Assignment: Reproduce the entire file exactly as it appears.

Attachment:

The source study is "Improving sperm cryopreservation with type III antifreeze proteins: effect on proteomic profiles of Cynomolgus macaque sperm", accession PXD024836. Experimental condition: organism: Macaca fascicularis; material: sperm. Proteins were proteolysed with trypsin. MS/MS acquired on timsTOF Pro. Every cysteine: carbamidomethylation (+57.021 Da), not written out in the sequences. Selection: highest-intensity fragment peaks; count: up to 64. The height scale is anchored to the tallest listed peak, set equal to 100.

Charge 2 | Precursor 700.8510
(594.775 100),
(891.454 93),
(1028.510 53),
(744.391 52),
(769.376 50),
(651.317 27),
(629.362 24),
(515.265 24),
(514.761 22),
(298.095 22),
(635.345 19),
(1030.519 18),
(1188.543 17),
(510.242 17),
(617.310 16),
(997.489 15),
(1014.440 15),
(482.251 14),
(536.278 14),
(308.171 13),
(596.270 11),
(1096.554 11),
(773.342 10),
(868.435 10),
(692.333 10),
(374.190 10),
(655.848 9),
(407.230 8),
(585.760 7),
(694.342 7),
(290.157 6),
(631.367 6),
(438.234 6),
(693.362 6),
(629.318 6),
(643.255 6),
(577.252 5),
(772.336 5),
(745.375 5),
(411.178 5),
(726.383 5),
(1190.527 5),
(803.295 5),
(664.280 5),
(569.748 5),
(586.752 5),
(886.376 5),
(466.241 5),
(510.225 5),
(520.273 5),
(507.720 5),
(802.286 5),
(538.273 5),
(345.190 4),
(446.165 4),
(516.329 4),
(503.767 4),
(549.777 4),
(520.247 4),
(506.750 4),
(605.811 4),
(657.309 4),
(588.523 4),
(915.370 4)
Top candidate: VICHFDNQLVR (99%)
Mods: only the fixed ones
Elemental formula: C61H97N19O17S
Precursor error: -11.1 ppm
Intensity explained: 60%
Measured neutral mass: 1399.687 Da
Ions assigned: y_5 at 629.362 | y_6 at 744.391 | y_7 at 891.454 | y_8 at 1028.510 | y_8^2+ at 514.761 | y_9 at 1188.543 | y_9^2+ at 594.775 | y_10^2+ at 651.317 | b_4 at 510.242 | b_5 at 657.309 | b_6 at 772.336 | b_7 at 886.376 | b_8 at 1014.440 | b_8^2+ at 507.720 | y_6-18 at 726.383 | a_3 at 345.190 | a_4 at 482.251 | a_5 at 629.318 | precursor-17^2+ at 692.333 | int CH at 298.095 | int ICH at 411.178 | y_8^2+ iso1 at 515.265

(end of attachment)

The source study is "Improving sperm cryopreservation with type III antifreeze proteins: effect on proteomic profiles of Cynomolgus macaque sperm", accession PXD024836. Experimental condition: organism: Macaca fascicularis; material: sperm. Proteins were proteolysed with trypsin. MS/MS acquired on timsTOF Pro. Every cysteine: carbamidomethylation (+57.021 Da), not written out in the sequences. Selection: highest-intensity fragment peaks; count: up to 64. The height scale is anchored to the tallest listed peak, set equal to 100.

Charge 2 | Precursor 700.8510
(594.775 100),
(891.454 93),
(1028.510 53),
(744.391 52),
(769.376 50),
(651.317 27),
(629.362 24),
(515.265 24),
(514.761 22),
(298.095 22),
(635.345 19),
(1030.519 18),
(1188.543 17),
(510.242 17),
(617.310 16),
(997.489 15),
(1014.440 15),
(482.251 14),
(536.278 14),
(308.171 13),
(596.270 11),
(1096.554 11),
(773.342 10),
(868.435 10),
(692.333 10),
(374.190 10),
(655.848 9),
(407.230 8),
(585.760 7),
(694.342 7),
(290.157 6),
(631.367 6),
(438.234 6),
(693.362 6),
(629.318 6),
(643.255 6),
(577.252 5),
(772.336 5),
(745.375 5),
(411.178 5),
(726.383 5),
(1190.527 5),
(803.295 5),
(664.280 5),
(569.748 5),
(586.752 5),
(886.376 5),
(466.241 5),
(510.225 5),
(520.273 5),
(507.720 5),
(802.286 5),
(538.273 5),
(345.190 4),
(446.165 4),
(516.329 4),
(503.767 4),
(549.777 4),
(520.247 4),
(506.750 4),
(605.811 4),
(657.309 4),
(588.523 4),
(915.370 4)
Top candidate: VICHFDNQLVR (99%)
Mods: only the fixed ones
Elemental formula: C61H97N19O17S
Precursor error: -11.1 ppm
Intensity explained: 60%
Measured neutral mass: 1399.687 Da
Ions assigned: y_5 at 629.362 | y_6 at 744.391 | y_7 at 891.454 | y_8 at 1028.510 | y_8^2+ at 514.761 | y_9 at 1188.543 | y_9^2+ at 594.775 | y_10^2+ at 651.317 | b_4 at 510.242 | b_5 at 657.309 | b_6 at 772.336 | b_7 at 886.376 | b_8 at 1014.440 | b_8^2+ at 507.720 | y_6-18 at 726.383 | a_3 at 345.190 | a_4 at 482.251 | a_5 at 629.318 | precursor-17^2+ at 692.333 | int CH at 298.095 | int ICH at 411.178 | y_8^2+ iso1 at 515.265